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Earlier this week, I wrote about What You should know about Martial Law, and I mentioned about my trip last weekend to General Santos City.
General Santos is between 2 1/2 to 4 hours travel from Davao. That is a big spread, but the difference depends on the level of traffic, the driving of the bus driver, and whether you choose a non-stop bus or one that makes multiple stops. If I am driving, I have done the trip in as little as two hours, but usually it is a 2 1/2 hour trip if you are driving your own car.
This was just a quick trip that we took. We left Sunday morning to go to GenSan, and we returned to Davao the same day, in the afternoon. It was a long day, but the trip was necessary for a few reasons. We did enjoy it, though. This was my first time to travel since Martial Law was declared in Mindanao last month. I wanted to share my experience of travel under Martial Law here in Southern Mindanao.
I do want to point out that what I say here really does not apply to Northern Mindanao, though. Really, our trip over the weekend took the same amount of time as normal. I have been told by a friend who lives in Ginoog City (Northern Mindanao) that going to Cagayan de Oro used to be a 2 hour trip, and now it takes 10 hours of travel! Lots of checkpoints and such slowing things down.
This trip consisted of myself, my oldest son, Chris, and my oldest daughter, Jean.
We left from Ecoland Bus Terminal
We like to travel early and get to our destination early in the day, so we go to Ecoland Terminal (not far from our house) at 6 AM. When we got to the terminal, security was tighter than normal. Security at the bus terminal is always tight here in Davao, but it was stepped up to a different level on this trip. They really searched our bags very thoroughly on this trip (we were traveling light, though, only one backpack for each passenger). One thing that was unusual is that they required us to show our government ID before entering the terminal. This has been implemented since Martial Law.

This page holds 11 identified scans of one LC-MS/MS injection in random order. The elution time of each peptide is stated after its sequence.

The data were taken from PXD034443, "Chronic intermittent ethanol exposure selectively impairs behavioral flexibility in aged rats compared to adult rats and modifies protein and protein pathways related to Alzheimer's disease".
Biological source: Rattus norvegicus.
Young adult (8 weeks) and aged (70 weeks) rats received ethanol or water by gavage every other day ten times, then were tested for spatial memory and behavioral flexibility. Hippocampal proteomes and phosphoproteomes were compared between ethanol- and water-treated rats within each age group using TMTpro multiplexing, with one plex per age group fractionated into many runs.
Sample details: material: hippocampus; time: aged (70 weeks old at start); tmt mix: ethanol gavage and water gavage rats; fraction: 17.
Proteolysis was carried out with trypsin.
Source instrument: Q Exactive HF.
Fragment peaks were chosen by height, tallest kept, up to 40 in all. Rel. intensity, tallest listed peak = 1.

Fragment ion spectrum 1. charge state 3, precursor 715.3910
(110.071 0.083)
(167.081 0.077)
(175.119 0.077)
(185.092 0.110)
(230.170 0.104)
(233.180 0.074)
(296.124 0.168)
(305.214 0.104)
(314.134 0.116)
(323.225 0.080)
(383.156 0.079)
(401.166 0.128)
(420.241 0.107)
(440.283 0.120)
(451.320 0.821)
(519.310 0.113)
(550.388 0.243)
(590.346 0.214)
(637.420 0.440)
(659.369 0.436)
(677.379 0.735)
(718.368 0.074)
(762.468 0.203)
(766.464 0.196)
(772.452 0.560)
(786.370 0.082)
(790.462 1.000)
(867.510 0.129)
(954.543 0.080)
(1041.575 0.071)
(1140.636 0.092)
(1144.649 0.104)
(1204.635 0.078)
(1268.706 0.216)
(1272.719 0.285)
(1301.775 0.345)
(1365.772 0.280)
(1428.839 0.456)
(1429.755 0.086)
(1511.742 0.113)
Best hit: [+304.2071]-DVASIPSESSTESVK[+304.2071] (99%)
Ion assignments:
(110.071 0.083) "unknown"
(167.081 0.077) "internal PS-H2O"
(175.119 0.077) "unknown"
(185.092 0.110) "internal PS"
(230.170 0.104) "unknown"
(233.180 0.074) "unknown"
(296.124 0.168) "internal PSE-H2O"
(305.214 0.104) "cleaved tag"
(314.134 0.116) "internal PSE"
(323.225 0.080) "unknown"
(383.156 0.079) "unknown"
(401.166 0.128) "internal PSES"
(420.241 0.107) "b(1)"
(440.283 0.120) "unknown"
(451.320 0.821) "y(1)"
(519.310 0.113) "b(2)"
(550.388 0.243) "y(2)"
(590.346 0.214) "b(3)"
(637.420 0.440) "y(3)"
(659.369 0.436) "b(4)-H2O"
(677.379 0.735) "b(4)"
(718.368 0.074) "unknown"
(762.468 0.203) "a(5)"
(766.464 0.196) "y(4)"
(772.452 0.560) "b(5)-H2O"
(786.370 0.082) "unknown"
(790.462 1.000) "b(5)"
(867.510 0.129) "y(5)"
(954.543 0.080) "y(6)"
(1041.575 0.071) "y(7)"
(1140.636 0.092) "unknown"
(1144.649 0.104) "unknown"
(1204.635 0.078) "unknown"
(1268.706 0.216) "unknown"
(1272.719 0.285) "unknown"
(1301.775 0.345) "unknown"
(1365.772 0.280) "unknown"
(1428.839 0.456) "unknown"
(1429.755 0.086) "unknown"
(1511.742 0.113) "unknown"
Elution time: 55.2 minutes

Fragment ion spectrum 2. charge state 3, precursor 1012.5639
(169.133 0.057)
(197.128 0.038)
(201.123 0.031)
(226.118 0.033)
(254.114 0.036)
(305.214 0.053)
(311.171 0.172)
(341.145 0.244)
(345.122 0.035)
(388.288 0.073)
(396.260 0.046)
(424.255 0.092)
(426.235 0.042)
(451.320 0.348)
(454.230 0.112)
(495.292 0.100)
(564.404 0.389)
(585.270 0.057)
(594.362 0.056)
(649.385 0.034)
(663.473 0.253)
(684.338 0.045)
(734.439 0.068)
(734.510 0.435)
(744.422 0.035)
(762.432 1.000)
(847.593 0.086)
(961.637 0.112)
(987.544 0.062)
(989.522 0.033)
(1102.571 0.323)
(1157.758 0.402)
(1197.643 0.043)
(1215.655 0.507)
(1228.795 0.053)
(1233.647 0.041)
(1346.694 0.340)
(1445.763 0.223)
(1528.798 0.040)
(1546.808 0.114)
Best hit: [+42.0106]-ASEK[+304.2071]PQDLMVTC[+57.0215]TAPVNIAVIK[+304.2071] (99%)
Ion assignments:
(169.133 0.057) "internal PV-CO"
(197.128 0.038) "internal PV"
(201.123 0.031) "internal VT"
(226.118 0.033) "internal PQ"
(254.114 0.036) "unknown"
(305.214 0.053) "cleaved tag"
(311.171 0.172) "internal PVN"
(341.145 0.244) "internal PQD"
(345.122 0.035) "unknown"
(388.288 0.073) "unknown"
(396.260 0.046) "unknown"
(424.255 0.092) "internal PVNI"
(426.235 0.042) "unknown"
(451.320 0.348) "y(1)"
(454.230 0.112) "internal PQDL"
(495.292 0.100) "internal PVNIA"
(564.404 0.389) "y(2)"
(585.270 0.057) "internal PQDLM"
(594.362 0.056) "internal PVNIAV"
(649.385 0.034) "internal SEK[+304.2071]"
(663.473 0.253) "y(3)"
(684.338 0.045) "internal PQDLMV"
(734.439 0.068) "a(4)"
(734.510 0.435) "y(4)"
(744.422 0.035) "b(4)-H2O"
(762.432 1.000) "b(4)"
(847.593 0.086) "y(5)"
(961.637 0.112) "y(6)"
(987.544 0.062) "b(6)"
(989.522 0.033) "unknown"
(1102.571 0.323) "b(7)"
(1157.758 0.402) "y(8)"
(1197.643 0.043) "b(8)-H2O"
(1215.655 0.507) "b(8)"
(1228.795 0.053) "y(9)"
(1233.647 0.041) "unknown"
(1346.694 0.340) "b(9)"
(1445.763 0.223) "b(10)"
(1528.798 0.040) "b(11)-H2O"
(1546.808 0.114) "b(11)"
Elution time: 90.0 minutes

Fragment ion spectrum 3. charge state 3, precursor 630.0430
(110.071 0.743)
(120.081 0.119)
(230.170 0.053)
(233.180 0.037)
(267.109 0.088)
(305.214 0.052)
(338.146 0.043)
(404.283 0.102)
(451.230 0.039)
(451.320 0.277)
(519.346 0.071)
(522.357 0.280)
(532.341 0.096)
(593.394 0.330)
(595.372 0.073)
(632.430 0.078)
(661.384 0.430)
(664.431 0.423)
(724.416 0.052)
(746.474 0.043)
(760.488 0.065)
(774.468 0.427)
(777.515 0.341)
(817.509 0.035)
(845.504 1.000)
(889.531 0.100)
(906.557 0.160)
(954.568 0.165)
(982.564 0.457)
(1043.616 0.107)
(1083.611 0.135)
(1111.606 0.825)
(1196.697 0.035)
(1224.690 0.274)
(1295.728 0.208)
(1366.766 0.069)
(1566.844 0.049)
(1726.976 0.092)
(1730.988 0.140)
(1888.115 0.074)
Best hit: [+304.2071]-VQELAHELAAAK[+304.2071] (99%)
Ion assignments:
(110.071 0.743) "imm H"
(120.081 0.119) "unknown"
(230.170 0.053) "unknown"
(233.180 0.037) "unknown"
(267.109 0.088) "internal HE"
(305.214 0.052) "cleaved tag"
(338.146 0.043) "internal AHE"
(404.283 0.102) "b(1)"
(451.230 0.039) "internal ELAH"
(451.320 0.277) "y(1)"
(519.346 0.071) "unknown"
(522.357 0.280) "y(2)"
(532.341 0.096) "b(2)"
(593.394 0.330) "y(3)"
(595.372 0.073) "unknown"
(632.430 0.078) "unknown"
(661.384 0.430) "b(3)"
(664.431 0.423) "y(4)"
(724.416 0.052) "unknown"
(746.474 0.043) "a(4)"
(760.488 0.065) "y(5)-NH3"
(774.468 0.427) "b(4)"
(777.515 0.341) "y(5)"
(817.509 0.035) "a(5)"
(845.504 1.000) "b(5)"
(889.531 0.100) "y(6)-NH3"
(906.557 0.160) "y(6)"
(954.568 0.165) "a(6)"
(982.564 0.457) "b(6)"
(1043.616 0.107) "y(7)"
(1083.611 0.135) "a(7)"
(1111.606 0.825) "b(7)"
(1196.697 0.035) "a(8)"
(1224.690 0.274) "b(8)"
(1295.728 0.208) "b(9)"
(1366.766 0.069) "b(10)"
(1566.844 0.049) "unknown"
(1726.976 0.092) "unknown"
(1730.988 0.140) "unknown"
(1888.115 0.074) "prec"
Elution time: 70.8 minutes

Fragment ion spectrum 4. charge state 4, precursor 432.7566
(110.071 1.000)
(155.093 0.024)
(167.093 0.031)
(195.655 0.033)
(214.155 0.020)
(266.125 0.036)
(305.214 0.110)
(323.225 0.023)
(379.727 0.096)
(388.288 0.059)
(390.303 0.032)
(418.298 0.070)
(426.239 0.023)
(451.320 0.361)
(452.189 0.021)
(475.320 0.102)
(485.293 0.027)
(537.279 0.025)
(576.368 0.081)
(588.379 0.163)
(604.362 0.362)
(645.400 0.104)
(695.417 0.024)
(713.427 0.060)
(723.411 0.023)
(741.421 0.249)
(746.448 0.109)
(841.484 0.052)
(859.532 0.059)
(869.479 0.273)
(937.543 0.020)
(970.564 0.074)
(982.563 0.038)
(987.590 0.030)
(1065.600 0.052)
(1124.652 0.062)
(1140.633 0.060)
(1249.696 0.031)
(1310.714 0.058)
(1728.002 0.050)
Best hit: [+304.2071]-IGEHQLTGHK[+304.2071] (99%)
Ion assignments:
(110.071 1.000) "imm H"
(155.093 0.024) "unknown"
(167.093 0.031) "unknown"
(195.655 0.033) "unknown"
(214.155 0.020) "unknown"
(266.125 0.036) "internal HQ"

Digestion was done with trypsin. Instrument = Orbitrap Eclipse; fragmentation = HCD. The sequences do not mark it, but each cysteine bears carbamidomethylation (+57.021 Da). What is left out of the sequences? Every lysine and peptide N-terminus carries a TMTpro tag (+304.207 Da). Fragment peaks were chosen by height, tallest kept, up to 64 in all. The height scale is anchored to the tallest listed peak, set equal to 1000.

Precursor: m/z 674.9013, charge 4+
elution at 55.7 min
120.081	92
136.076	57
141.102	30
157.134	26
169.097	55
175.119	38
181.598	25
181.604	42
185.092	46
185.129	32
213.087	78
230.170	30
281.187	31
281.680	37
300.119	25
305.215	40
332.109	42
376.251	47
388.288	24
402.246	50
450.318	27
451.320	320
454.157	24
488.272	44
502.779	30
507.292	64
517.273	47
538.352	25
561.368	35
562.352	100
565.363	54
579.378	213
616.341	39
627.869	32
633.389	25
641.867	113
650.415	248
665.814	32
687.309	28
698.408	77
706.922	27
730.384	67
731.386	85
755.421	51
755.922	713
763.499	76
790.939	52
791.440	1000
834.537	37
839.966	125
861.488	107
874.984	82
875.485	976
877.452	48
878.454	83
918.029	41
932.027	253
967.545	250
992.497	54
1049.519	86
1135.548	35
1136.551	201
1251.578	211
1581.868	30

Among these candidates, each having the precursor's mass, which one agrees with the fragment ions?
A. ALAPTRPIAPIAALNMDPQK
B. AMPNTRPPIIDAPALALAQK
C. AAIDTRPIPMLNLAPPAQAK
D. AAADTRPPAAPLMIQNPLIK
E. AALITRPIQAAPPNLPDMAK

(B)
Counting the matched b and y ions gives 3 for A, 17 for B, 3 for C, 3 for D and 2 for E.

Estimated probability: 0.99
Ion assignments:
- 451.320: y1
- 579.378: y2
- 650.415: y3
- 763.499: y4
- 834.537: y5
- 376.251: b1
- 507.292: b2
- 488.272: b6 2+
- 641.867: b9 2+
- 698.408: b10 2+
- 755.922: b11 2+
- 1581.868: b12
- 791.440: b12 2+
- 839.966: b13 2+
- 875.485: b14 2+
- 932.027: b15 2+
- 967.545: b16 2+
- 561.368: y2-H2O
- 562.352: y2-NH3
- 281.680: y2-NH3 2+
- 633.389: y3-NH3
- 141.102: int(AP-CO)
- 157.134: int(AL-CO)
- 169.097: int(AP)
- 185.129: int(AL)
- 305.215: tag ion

After choosing our bus and getting underway, the trip was normal for the majority of the route.
Arrival in General Santos City
As we approached General Santos City, in Barangay Katangawan (maybe 5 miles outside the City Proper), there was a checkpoint. This really reminded me of how Davao has had “entry point” checkpoints coming into the city for many years, but it was new in General Santos, and I am sure it was implemented as part of Martial Law.
When we reached this checkpoint, all passengers were required to disembark from the bus, and bring their bags and other possessions with them for inspection. When they checked bags they also required ID from each passenger.
It was kind of funny, I was in line for my inspection, and I could see the Military man looking up at me, and seeming very nervous! LOL I could tell that he was nervous about having to speak English to me, unsure of what to say, and embarrassed that his English was probably “not good enough” to talk to a foreigner. He was very happy, though, when I got to the front of the line and I addressed him in Bisaya. At that point other soldiers heard us conversing in Bisaya and they all came over to talk to me, laughed and generally had a good time talking to me. I enjoyed it too.
After less than 10 minutes we were back on our way for the remainder of our trip.
Really, that was the only checkpoint we encountered on our on the trip. I think it is wise to have such checkpoints at the entry points of the city, it helps with security, and lets them track who is entering the city. We have had that in Davao for a dozen years or more. These “entry point” check points require stopping and inspection only when entering the city, not when leaving.
The trip home
The trip home to Davao was more or less the same, except a few things:
- A couple of extra checkpoints, but they did not require passengers to disembark. These kind of checkpoints pop up from time to time, so I did not find them to be unusual.
- Traffic was heavier and the trip took longer. We went to GenSan very early in the morning, and came home around mid-day, so this is to be expected.
The bottom line
For me, the bottom line lesson for traveling during Martial Law is that you need to carry your ID with you wherever you go. They do ask for it, and expect you to be able to prove who you are. They will expect Government ID for this.
A second lesson, which I already knew, is that you should respect authorities, and don’t get angry or cause trouble. If you do that, you will be the one who will experience trouble. You don’t want that.